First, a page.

Summer is a time when our teaching load is slim or non-existent, and so we have a chance to think back on our successes and failure. On what worked and what didn’t. On the students who made it and the ones who we couldn’t manage to help enough. Summer is a time when we rethink our pedagogy and practices so that, come autumn, our classes are even more engaging and our students even more successful.

And so, I’ll share this list of 50 alternatives to lecture from TeachThought to add to your summer reading.

Lecture isn’t bad, in and of itself, but it is easy. Because lecture is easy, and because PowerPoint templates and bullet points are so darn tempting, we often fall into the lecture rut. So if you’re looking for some fresh ideas for getting students thinking, reflect on a few of these strategies each day in between pool parties and Dean Koontz novels.

And don’t forget: just because a lot of us aren’t teaching, we’ll still be blogging all summer long. Check in from time to time and let us know how your reflection is going.

Don’t work too hard, though. It’s your break, and you’ve earned it.

An Online Book Club: Teaching Naked by José Bowen (Part 4 of 5)

Naked Classroom

By Ernie Kulhanek
English Department
Delaware Technical Community College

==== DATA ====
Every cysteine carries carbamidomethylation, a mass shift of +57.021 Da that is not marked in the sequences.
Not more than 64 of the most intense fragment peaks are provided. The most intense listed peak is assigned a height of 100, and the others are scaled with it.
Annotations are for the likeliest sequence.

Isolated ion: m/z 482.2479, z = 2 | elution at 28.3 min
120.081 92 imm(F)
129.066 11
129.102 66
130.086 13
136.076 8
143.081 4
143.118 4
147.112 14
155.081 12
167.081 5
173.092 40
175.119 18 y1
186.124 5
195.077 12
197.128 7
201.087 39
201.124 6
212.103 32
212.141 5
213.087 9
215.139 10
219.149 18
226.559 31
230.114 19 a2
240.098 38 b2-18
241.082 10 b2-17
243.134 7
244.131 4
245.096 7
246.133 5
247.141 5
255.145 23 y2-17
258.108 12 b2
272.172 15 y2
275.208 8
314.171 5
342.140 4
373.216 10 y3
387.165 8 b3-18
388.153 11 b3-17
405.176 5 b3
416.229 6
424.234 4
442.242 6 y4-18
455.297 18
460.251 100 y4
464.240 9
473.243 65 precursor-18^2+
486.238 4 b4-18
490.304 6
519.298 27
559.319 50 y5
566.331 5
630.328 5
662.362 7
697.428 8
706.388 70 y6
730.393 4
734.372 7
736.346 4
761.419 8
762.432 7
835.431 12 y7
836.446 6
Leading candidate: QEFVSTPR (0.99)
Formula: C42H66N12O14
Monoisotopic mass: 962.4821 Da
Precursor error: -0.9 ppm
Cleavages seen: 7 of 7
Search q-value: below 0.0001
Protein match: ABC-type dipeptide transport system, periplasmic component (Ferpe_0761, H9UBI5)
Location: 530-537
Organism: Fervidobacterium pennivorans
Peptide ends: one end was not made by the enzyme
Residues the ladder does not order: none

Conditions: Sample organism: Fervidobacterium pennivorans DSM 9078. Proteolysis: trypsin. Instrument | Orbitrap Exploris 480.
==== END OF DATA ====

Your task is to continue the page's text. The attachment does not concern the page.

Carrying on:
Stanton Campus

Welcome back to the online book club discussion of Teaching Naked, by Dr. Jose Bowen. If you missed our review of the Preface, Part I: The Digital Landscape, or the first section of Part II: Designing 21st Century Courses, just follow the links to catch up. Today we’ll be looking at chapters 7 and 8, which make up the second section of Part II: Designing 21st Century Courses.

Please feel welcome to interact with the club by reading and commenting at the bottom of each post. Continue reading

5 Low-Tech Ways to Increase Engagement in Lectures

By Karen Mahom
Author of “disrupt learning!

Today I attended a two-hour workshop put on by a local government agency that shall go unnamed, to protect the not-so-innocent.  It was a good workshop.  I was interested in the topic and I learned a few new things.  That learning part is not always a guarantee with any workshop, so I count myself lucky.  But the part that was disappointing was the format of the workshop.  It was your average PowerPoint and sage on the stage bit.  Heck, I brought my laptop to take notes and they didn’t even have a WiFi network that I could use.  (I’m big on Google Docs lately, so no WiFi presents a problem!)